The Chippewa Valley Technical College’s landscape, plant and turf management program and its primary instructor, Susan Frame, are being honored as one of the nation’s top four post-secondary horticulture programs.
The Eau Claire school’s program will be recognized during a December National Association of Agriculture Educators awards program in California. The association has six regions in the nation, and named winners from four of the regions.
Frame and her program were nominated for the state-level version of the award last summer and then in June was notified that they won the top state award and then were advanced to the regional level.
Though Frame, who with her husband Dennis lives on a small farm south of Osseo, is the lead character in earning the honor, she’s quick to point out that it involves the school’s entire agriculture education department. The long application created for the award showed
“Really, this award highlights the entire program,” she said. “What we do is really pull together all of the different parts of our program. We talk about leadership for our students, we talk about our curriculum we talk about the learning our students get to do. We talk about the education we need to teach these types of courses. So, it really talks about everything that’s involved in building the program here at CVTC.”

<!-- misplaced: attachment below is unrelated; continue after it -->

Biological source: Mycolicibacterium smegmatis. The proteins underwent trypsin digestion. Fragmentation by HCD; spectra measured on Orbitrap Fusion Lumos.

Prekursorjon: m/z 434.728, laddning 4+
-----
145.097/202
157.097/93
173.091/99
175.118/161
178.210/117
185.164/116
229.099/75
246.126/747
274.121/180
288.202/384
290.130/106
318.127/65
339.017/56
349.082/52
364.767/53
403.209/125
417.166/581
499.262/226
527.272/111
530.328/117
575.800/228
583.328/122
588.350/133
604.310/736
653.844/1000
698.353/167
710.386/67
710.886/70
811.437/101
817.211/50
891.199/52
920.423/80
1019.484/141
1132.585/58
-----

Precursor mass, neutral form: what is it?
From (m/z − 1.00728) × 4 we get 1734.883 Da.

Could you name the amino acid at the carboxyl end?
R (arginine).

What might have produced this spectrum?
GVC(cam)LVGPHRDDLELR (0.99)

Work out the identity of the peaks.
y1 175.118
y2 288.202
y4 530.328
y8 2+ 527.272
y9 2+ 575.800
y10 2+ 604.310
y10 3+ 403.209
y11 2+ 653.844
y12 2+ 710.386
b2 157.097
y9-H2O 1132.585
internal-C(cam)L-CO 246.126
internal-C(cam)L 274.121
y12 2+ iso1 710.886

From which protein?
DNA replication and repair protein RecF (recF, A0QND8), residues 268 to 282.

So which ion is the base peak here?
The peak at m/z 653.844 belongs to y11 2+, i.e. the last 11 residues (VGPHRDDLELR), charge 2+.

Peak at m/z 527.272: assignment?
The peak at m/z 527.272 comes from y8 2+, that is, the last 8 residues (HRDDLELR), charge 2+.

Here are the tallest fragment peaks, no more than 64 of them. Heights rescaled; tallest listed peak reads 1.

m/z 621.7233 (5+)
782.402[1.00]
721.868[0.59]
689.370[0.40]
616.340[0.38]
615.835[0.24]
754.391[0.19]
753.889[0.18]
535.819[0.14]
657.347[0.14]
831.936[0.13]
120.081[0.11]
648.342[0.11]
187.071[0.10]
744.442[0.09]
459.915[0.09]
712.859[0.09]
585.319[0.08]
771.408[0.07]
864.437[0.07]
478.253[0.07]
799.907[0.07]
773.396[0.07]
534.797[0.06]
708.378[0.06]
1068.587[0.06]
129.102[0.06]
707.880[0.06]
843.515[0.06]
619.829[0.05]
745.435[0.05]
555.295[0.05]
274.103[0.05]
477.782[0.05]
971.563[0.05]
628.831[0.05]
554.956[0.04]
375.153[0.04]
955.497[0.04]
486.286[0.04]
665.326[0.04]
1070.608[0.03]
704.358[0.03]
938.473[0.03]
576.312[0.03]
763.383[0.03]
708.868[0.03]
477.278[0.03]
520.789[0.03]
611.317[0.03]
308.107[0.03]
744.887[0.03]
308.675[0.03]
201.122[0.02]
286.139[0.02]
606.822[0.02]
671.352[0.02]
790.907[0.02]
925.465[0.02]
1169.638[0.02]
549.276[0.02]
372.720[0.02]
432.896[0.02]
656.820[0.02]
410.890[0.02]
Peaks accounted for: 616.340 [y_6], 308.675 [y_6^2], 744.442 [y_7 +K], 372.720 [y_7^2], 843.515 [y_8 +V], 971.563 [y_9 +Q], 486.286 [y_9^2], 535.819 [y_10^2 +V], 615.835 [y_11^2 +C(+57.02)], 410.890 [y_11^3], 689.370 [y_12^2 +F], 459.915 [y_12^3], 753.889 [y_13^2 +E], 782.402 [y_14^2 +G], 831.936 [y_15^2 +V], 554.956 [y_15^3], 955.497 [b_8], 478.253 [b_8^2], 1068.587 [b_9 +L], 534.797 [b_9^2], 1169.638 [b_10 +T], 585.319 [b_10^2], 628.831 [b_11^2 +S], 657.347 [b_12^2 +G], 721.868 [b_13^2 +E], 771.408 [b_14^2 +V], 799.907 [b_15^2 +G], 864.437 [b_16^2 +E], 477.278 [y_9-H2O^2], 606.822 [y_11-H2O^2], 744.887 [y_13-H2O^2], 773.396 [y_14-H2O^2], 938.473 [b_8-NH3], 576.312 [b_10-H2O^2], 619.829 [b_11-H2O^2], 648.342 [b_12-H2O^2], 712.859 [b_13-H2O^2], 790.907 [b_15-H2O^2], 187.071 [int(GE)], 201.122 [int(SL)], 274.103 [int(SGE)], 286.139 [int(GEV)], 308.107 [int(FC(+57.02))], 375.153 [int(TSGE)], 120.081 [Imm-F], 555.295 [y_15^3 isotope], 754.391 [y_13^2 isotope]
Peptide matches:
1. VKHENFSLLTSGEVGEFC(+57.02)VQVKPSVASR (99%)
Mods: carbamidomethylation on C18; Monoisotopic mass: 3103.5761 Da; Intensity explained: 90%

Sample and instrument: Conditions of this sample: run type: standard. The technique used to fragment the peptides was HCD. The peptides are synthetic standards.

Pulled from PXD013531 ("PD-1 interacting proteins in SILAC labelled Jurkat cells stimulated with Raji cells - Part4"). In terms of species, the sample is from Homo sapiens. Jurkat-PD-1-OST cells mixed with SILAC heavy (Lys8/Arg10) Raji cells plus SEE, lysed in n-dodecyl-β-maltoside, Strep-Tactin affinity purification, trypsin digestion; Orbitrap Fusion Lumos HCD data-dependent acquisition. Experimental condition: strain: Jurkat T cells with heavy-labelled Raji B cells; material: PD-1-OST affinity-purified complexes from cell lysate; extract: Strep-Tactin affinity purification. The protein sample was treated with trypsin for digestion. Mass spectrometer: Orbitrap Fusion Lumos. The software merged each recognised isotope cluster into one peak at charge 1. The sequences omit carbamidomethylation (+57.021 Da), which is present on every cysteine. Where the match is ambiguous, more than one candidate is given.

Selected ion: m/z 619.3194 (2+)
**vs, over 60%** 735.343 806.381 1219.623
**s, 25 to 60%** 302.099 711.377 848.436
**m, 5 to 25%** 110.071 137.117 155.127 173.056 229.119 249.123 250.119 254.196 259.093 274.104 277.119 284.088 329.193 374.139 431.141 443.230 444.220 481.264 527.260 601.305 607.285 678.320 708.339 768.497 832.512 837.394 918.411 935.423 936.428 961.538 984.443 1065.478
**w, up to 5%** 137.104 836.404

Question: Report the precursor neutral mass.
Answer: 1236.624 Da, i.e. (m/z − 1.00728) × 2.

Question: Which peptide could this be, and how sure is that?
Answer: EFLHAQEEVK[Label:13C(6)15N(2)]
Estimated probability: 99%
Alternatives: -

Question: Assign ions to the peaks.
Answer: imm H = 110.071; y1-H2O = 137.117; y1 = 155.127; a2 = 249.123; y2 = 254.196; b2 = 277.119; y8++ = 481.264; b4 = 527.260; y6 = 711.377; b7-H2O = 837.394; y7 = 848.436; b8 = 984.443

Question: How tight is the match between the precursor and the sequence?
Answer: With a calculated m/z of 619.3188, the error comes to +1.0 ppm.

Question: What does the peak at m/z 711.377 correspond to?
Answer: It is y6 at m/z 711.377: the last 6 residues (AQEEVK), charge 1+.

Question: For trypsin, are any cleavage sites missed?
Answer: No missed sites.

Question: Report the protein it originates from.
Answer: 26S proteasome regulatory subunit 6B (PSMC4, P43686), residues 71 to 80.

Frame said all programs throughout CVTC are interconnected, which gives students a broad variety of learning opportunities at the school. That includes working between programs – designing and creating landscaping that can go with buildings created by the school’s construction education programs.
“When you make those connections, it’s a huge part of the program,” Frame said.
She said setting students up with the ability to gain well-paying jobs after graduation is the bottom line for her program, and for all of the school’s programs. And, part of the education process in the landscape, plant and turf management program is to make students realize the wide array of jobs available in those areas.
The program wouldn’t be part of the school’s curriculum if it didn’t translate to post-graduation jobs, she she added.
“If our program doesn’t get people jobs that pay people a livable wage, then we’re not going to keep that program,” Frame said.
The curriculum is designed to set students into a lifelong learning situation during the two years students are at the school, and Frame said that’s a challenge for the school’s staff.
“This is just a small, small part of their career, and they’re going to go many different ways. Frame said. “So, we want to give them a basis to get started – and, that’s really a big part of the program.”